Mike got straight to work. A man of few words. Unless he is telling a story about eating sandwiches in the barn. He does a nice job, we have used him as our farm slaughter guy ever since we started this life twenty-three years ago.
The girls watch between fetching the lambs from the barn for Mike. Probably watching close for some pointers next time they have some road kill or vermin on their hands. Purr Bob is in on it too. I think he is waiting for some tidbits to come his way. Fluffy Joe was stealing lamb ankles when I came out to take these pics.
Over the years, all four of our girls have helped Mike out when he comes. As parents we felt it was important for our children to understand the cycle of life and what it takes to put food on the table. That's why they also work in the garden, tend the chickens, milked the goats when we had them and do most of daily chores while I sit inside watching soaps and eating bonbons.
My girls, all four, are often better gardeners than me, even my second out classes me, I could never have turned an apartment balcony into a precious garden like she did. It is for certain that they are far beyond me in animal husbandry. They are notorious for stitching up ripped up poultry from the landlord's over zealous Labradors. I'm was a nurse and I'm not sure I would attempt that, or nonchalantly give animals shots when they needed them.As a family we appreciate God's bounty and provision. We don't see animals raised for meat, eggs or milk as the enemy of the environment. (We all have a little tree hugger in each of us, land workers are the true environmentalists. My personal opinion of course.)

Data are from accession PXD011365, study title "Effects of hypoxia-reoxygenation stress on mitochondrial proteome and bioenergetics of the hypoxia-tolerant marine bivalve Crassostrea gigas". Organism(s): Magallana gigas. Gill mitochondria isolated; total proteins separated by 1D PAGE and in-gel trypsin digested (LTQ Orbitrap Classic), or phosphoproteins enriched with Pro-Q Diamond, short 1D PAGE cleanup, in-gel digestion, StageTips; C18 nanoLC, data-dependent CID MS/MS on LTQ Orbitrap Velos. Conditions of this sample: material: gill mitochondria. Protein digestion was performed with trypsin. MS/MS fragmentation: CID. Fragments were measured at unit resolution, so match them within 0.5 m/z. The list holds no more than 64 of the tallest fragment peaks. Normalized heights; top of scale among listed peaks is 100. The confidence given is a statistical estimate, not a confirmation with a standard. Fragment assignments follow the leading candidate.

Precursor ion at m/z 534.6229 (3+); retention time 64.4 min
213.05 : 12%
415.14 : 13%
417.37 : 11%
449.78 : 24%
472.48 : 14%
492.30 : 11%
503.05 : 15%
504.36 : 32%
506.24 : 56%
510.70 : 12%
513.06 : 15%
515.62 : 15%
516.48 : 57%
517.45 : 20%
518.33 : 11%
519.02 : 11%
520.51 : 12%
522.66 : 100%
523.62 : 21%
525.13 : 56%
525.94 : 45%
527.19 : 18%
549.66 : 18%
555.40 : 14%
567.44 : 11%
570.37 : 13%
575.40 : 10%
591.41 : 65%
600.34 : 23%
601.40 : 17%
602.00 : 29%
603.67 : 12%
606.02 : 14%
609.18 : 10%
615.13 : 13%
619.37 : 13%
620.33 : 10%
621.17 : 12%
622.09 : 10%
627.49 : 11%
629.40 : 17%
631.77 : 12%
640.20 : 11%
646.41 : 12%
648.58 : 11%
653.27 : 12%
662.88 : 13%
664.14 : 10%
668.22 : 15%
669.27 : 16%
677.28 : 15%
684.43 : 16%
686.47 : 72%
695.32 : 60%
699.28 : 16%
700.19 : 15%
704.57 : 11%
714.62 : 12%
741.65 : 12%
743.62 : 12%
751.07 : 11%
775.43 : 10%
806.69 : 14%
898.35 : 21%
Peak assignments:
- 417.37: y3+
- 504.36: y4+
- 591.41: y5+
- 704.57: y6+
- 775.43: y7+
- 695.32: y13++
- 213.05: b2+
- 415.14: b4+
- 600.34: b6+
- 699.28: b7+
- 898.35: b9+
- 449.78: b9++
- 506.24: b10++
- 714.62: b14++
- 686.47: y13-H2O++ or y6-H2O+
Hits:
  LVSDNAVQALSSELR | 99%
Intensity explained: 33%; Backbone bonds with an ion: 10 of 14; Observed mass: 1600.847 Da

The problem arises from man's (or woman's) gluttony. Like eating a twenty ounce steak in one sitting by one person. Come on folks, that is a five day meat supply for one. Even a petite steak at eight ounces is really more than enough for two because often we have some other supply of protein in the side or salad that comes with it. This occurs in restaurants and in backyards everywhere, every day. No wonder it is hard on the earth and the person. Normal meat eating, not unlike normal plant eating is not the problem. It isn't what we eat, it is how much we eat or consume. Mindless consumption is the enemy not the type of food we consume. Dirt and I have found that even though we love feasts, having raised our own meat supply makes us far more sensible than before.
Unfortunately it is reminding me I have a ton of watering, fertilizing and controlling of pests to do. It certainly takes a lot of work to make a little beauty and sustenance.